1. Charles 9

        Re: RLL was just encoding, not compression

        I guess 8b/10b and the like (like 128b/130b) are all variants of the technique. You're right that RLL isn't a compression technique but an encoding technique meant to maintain clarity when transmitting data through a physical medium.

  7. kedmison

    Something doesn't add up...

    I'm trying to make sense of the StorModule I/O numbers, and I think I'm missing something.

    The StorModules are apparently DDR4-based, and connecting to a X86 chip. 68GBps is quoted as the throughput for a StorModule.

    68GB/s is a magic number for total memory bandwidth of Intel chips like the E5-2680 v3 (Haswell) chip

    That Haswell's memory IO of 68Gbps is the sum of the bandwidth for the 4 on-chip memory controllers at a DDR4-2133 rate. As I understand, X86 memory is also half-duplex, so if the StorModules are based on DDR-4, then the quoted 68GBps is the sum of read bandwidth and write bandwidth.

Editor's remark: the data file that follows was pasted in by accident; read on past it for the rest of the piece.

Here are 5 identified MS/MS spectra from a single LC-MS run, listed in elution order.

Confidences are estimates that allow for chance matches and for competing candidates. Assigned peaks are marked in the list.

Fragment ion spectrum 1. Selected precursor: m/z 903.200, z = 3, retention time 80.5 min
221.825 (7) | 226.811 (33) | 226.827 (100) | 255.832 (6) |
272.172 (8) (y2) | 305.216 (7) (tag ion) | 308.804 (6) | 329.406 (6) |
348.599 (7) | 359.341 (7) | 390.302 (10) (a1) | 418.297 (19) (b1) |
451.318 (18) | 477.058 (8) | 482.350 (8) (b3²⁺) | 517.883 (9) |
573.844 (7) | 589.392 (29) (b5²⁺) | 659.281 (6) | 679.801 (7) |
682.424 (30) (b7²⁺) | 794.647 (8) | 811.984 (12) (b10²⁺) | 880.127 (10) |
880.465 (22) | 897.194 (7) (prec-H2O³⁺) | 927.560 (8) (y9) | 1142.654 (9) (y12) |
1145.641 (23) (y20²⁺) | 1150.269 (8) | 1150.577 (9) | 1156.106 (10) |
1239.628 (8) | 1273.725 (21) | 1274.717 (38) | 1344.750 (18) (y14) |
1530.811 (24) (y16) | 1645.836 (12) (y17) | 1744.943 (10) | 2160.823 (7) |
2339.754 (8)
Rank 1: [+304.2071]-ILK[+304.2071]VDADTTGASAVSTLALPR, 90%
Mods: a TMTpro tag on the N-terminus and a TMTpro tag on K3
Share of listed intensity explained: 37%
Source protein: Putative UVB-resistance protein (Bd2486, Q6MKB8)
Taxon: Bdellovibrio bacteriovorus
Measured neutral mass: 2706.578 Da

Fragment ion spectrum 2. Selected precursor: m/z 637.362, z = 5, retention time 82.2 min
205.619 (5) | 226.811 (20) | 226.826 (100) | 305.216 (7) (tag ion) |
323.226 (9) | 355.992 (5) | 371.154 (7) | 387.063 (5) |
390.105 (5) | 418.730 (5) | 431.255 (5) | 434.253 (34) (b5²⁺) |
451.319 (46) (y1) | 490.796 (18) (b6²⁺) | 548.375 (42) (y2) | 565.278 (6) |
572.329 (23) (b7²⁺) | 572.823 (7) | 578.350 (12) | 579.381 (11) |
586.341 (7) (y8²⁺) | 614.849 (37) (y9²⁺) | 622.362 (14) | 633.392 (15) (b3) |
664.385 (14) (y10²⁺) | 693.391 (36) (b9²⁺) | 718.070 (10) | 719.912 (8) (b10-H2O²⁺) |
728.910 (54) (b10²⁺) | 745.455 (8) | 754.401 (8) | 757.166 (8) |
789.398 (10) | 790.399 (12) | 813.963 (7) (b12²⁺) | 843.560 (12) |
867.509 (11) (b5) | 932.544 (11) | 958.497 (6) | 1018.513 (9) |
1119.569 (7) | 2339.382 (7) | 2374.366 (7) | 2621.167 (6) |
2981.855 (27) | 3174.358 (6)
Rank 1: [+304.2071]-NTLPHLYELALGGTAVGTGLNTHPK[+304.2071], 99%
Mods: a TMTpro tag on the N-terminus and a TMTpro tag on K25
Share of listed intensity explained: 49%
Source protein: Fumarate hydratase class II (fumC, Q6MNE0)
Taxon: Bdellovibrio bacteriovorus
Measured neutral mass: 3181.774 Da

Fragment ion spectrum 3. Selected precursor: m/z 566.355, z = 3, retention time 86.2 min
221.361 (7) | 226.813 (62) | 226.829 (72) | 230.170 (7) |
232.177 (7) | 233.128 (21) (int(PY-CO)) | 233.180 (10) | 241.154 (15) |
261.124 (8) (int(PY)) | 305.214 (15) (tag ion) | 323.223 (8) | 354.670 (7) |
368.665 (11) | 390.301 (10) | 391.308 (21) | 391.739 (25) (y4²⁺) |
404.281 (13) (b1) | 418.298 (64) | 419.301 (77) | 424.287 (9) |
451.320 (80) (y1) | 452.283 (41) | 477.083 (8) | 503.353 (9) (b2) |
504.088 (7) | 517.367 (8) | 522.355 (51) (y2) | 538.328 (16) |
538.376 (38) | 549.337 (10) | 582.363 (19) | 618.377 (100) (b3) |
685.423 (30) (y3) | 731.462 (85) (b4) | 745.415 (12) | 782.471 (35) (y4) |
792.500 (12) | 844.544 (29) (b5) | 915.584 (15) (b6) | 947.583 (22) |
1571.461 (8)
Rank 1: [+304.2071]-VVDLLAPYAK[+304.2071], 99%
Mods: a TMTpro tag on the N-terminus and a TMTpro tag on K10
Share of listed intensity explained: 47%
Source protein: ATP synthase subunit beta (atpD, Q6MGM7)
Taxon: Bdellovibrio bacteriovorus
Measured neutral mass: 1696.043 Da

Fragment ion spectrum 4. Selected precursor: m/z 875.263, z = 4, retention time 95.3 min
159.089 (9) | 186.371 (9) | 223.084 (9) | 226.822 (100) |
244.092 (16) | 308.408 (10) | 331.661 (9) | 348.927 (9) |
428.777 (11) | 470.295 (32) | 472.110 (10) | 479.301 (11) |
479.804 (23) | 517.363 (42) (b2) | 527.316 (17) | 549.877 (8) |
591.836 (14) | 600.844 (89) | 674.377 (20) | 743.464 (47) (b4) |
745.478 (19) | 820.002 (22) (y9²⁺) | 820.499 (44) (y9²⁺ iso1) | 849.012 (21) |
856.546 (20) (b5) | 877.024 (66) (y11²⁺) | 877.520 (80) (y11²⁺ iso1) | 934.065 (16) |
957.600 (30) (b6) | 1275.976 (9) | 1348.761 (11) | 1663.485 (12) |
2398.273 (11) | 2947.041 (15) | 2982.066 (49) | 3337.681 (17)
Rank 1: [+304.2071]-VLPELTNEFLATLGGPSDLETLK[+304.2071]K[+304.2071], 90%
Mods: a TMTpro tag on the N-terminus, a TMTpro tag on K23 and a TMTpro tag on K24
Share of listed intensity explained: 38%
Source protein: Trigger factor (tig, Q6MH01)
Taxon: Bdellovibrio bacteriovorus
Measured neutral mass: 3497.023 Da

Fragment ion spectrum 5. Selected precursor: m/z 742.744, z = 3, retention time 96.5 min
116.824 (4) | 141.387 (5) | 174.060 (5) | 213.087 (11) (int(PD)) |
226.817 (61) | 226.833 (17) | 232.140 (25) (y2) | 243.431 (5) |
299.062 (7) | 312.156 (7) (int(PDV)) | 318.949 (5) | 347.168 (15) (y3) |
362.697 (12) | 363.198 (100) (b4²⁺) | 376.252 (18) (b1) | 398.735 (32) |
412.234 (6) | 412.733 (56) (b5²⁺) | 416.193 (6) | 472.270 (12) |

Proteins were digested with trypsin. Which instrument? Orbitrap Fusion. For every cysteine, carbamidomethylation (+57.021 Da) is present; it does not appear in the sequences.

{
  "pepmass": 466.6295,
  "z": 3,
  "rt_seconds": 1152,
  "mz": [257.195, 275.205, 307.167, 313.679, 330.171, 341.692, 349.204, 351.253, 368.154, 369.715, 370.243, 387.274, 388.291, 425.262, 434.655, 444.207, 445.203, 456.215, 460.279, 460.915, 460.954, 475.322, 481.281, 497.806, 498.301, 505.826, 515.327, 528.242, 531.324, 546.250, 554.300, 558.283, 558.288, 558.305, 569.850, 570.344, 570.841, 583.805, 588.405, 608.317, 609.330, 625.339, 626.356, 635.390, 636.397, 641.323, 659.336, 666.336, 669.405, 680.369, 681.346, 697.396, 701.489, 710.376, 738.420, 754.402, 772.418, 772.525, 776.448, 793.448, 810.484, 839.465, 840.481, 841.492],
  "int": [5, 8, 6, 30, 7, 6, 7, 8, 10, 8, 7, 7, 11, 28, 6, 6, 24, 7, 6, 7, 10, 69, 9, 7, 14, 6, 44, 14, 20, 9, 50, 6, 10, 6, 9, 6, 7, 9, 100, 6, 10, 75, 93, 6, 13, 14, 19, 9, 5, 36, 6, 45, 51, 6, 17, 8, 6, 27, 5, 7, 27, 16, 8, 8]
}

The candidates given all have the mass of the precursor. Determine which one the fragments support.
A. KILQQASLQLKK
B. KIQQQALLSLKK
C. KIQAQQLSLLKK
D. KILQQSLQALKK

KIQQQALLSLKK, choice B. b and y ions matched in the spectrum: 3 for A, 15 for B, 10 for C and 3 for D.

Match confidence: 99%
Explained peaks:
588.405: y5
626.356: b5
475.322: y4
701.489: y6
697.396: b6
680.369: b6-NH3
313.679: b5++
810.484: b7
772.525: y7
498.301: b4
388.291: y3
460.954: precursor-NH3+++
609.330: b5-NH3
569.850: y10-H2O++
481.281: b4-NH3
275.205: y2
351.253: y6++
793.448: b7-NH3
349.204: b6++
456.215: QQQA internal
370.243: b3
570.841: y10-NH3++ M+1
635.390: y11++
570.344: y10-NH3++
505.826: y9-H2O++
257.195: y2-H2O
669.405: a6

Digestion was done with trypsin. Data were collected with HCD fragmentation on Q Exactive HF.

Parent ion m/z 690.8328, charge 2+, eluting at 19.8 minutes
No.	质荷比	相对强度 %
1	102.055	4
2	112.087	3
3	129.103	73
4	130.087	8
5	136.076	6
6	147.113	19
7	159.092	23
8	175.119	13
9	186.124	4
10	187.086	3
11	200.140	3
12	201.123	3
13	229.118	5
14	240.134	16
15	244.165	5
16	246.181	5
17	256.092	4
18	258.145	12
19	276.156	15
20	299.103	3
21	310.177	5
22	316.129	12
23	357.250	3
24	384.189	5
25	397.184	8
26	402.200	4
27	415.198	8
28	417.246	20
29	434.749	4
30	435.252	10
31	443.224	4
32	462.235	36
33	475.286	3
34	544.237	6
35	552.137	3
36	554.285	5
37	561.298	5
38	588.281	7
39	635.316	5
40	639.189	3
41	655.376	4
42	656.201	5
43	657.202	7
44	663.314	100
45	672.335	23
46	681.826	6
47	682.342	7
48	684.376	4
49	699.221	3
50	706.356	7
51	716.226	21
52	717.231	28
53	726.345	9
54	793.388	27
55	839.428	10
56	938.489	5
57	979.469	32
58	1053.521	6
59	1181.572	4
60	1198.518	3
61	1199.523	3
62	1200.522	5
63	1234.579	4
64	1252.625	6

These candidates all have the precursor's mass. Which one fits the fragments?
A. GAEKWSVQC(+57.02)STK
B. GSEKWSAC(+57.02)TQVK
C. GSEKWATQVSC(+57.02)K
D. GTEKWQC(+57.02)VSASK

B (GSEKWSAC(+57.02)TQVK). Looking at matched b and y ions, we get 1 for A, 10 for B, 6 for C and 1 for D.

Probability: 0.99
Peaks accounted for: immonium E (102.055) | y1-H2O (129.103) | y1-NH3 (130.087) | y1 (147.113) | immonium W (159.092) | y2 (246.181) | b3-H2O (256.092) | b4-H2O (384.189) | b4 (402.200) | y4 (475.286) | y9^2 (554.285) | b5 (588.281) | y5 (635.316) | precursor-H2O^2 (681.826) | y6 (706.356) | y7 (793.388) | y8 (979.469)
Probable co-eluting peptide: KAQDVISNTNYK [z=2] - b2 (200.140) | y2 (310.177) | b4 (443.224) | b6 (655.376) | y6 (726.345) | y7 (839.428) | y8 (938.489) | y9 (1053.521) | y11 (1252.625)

The PCIe Gen3 entry is a bit suspect as PCIe is bidirectional, and the quoted speed doesn't actually match any lane count that PCIe typically uses. For instance, PCIe Gen3 x8 theoretical bandwidth is about 7.8GBps. They may be trying to quote realistic vs. theoretical, but in my limited experience the realistic PCIe throughput is a bit higher than that.

    PCIe Gen3, of course, supports lane counts up to x16 (15.6 GBps). PCIe Gen4 is on the horizon which is supposed to roughly double the speeds of PCIe Gen3. If forecasts are correct, it'll perform at about 31GBps bidirectional.

    That's not far from the 68GBps quoted for a StorModule (if I am correct about the full-duplex/half-duplex thing).

    I'm still quite curious about the CDS, how the CPU plays a part on the StorModule DIMMs, and how all this relates to what is coming down the pipes with Gen-Z.

  8. Electron Shepherd

    Sqeaky Serpent

    The problem I have is that my serpent is making a horrible sqeaking sound. It probably needs a bit of lubrication.

    But, having read the article, I think that Symbolic IO have something suitable...

    1. Arthur the cat Silver badge

      Re: Sqeaky Serpent

      Henceforth I shall attempt to make "squeaky serpent lubricant" part of my vocabulary. Well played sir.

  9. JCD56843
    Big Brother

    Chris is a puppet? I think not...

    Great article Chris.